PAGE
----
Acute coronary syndrome (ACS) is a collective term used to describe conditions associated with a sudden, reduced flow to the heart. Percutaneous coronary intervention (PCI) is a non-surgical procedure that is often used as a primary line of treatment for ACS. In recent years, however, ACS is being treated without PCI as well. This study aims to investigate the post-discharge bleeding and mortality in patients with ACS (PCI or no PCI)

This is a meta-analysis of 4 multicenter randomized trials: PLATO, APPRAISE-2, TRACER, and TRILOGY ACS. The study included a total of 45,011 participants with ACS who were treated with PCI or no PCI. The impact of post-discharge bleeding was recorded and contrasted with the association between post-discharge myocardial infarction (MI) and subsequent mortality.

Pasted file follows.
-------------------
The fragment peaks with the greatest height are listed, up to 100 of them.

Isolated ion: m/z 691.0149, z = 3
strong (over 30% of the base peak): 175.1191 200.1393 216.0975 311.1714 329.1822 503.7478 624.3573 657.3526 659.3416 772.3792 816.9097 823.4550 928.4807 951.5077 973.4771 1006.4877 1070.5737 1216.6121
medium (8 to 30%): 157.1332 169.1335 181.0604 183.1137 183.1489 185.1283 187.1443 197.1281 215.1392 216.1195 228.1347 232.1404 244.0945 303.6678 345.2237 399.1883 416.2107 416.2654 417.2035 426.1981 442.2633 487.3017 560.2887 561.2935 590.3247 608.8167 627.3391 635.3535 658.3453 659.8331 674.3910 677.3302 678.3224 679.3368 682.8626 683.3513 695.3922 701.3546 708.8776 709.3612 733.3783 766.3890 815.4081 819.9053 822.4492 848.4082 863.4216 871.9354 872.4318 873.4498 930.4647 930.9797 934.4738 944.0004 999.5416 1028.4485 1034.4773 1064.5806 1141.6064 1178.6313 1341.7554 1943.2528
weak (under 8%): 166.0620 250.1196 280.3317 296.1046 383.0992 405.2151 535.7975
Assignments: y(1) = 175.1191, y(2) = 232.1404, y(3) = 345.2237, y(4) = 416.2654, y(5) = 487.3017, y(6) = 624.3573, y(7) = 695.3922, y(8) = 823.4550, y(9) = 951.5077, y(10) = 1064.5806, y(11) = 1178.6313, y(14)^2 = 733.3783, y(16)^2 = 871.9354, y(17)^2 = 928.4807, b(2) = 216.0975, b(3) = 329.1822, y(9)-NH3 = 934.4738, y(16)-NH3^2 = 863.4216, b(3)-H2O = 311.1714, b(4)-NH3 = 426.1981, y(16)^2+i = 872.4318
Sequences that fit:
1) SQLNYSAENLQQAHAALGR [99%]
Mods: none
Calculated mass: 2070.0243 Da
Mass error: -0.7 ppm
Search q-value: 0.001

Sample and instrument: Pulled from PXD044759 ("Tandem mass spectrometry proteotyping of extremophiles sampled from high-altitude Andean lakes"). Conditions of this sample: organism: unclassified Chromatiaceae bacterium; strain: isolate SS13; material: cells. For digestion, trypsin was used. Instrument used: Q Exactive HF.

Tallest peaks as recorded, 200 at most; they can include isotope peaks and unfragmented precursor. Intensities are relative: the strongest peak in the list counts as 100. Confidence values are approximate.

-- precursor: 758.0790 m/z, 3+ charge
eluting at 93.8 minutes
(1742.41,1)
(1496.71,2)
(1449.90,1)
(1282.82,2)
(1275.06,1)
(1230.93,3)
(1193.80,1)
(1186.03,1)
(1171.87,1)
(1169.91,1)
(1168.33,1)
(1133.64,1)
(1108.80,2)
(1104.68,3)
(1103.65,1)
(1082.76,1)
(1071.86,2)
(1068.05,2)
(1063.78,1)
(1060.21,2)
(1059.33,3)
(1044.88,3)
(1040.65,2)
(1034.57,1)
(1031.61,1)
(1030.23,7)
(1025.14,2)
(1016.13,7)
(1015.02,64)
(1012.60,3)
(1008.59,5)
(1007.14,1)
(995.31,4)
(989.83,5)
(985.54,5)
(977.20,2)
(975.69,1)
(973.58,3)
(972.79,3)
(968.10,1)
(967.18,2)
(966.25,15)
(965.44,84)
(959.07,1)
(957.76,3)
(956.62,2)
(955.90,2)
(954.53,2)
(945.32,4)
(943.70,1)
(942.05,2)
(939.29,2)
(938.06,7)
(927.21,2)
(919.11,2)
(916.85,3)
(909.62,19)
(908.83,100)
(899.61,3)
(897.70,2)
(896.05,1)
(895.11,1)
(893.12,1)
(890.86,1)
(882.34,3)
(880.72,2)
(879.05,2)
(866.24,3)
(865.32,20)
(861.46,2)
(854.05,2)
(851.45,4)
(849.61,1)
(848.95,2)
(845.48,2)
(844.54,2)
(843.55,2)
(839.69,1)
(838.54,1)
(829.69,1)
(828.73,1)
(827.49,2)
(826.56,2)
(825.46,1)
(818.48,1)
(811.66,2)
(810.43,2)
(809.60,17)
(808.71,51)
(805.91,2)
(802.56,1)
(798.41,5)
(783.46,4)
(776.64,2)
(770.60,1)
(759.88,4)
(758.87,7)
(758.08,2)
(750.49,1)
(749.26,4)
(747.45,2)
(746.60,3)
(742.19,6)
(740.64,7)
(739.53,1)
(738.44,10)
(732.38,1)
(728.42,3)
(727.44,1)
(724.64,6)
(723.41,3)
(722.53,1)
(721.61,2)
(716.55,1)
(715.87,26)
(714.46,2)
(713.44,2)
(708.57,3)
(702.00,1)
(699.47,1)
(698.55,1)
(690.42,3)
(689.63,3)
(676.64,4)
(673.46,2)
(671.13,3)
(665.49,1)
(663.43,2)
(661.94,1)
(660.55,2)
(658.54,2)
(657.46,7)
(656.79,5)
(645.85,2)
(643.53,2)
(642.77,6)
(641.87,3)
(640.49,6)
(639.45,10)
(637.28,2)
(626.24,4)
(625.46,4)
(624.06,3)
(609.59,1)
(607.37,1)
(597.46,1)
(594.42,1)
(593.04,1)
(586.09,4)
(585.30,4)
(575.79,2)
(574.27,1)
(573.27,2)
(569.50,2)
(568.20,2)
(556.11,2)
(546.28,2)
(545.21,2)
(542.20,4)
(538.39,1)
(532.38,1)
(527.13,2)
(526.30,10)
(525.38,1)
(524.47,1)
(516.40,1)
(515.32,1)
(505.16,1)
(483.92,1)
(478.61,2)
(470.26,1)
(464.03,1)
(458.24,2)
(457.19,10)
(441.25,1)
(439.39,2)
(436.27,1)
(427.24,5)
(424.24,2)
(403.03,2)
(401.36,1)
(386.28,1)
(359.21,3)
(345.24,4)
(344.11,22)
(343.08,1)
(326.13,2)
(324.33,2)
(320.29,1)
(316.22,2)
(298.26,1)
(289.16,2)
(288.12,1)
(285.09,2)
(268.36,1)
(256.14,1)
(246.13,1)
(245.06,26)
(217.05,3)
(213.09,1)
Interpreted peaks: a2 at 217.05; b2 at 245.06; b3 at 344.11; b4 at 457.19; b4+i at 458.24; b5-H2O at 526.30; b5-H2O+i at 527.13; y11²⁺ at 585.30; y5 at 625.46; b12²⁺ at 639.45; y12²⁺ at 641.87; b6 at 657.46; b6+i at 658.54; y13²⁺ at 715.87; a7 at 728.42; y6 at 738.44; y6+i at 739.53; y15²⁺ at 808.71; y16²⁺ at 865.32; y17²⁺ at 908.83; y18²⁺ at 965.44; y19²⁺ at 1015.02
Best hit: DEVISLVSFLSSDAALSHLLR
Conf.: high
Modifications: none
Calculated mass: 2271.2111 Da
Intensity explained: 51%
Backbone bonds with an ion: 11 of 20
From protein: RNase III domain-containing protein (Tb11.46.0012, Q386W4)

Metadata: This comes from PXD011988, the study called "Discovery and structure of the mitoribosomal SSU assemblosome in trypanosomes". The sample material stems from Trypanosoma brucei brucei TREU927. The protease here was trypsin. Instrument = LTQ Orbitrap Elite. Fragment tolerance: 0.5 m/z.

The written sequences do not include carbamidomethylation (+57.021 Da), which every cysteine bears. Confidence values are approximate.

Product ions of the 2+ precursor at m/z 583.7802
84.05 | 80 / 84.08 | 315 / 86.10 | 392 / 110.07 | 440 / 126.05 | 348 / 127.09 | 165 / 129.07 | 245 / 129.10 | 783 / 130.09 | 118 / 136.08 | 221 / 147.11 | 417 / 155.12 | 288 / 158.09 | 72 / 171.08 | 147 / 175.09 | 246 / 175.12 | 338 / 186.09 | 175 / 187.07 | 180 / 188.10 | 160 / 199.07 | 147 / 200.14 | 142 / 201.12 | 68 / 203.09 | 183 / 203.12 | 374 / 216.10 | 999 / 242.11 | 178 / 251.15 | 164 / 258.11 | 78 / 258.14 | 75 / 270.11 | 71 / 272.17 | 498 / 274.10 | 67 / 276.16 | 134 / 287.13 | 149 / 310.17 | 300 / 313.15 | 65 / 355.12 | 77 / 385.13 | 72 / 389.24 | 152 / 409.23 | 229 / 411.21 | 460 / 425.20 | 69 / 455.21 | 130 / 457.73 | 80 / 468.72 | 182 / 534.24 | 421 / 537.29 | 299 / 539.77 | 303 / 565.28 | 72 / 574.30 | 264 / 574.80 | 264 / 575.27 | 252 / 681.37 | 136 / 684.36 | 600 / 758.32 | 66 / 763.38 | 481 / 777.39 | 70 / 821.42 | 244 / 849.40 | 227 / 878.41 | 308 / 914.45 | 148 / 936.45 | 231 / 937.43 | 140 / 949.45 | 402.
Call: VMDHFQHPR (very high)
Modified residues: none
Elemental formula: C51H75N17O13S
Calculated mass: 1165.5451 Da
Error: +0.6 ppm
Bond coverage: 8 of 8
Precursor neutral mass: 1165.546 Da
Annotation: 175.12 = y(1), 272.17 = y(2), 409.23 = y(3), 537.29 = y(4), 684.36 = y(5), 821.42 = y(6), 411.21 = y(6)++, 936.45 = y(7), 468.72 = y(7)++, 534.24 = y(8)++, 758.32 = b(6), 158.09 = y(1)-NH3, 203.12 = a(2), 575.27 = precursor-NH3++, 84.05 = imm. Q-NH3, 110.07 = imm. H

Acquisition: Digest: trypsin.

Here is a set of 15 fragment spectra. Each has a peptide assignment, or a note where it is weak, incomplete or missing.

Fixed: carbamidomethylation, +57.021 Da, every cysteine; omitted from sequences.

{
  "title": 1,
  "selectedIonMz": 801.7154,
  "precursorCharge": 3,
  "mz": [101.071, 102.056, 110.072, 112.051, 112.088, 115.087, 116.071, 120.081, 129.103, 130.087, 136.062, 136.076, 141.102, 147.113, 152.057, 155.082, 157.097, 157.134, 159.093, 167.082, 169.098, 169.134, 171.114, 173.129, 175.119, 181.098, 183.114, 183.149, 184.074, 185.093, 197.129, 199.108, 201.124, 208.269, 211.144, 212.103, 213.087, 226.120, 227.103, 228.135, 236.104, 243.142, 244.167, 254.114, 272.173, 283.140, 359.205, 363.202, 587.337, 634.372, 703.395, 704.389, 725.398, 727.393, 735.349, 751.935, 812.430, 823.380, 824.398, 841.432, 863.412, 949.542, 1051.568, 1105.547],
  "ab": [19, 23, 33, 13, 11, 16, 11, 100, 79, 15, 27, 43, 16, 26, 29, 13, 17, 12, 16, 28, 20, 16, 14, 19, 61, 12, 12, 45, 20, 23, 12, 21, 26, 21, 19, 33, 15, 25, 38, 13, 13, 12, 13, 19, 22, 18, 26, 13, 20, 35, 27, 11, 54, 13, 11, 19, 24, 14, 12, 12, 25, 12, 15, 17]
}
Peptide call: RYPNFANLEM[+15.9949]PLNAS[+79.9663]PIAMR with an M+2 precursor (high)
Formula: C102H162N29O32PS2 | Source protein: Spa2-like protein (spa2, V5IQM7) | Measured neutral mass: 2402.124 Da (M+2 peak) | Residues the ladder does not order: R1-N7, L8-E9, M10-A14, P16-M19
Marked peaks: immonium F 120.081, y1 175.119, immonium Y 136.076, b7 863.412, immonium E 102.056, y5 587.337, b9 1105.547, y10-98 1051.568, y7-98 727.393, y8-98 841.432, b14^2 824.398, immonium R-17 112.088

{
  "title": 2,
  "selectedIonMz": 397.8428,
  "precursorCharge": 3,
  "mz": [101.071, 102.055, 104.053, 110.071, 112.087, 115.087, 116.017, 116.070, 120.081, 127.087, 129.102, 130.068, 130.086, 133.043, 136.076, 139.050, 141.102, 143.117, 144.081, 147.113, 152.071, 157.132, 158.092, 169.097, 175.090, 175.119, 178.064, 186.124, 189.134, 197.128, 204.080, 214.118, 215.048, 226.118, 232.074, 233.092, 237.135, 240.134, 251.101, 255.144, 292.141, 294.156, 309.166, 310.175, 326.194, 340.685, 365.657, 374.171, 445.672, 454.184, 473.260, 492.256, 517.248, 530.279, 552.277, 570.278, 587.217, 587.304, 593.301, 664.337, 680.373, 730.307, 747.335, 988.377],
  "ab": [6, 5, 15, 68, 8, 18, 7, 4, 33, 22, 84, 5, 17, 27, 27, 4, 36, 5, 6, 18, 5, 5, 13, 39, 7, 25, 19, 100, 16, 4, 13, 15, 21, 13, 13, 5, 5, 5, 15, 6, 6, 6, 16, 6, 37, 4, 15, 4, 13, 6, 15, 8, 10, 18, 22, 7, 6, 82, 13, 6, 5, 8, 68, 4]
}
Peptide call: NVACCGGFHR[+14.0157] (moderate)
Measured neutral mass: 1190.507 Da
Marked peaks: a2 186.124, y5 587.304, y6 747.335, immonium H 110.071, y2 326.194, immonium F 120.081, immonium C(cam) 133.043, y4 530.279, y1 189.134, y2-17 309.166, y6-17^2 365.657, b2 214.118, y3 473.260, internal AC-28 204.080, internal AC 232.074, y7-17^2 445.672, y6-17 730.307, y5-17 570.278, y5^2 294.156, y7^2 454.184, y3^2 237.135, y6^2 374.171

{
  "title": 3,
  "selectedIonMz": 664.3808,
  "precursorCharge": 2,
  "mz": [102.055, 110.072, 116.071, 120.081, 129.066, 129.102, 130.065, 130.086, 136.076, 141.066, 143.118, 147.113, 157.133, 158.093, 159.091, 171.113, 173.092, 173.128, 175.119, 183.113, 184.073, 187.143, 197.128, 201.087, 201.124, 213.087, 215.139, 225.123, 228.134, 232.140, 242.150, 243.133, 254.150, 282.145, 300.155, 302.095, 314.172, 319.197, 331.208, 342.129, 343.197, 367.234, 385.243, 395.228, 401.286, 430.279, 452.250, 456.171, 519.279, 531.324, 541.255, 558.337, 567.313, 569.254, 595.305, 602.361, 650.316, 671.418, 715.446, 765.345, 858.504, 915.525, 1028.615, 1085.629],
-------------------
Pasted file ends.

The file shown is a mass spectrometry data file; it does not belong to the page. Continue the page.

Out of 45,011 patients, 1,133 experienced post-discharge bleeding events (2.6 per 100 patient-years), and 2,149 died during follow-up. The risk was higher during the first 30 days after discharge. The time-related association between post-discharge bleeding and mortality was similar when compared with the association between MI and subsequent mortality.

The findings suggested that post-discharge bleeding after ACS is related to an increase in subsequent all-cause mortality, with the rate being similar to that of post-discharge MI.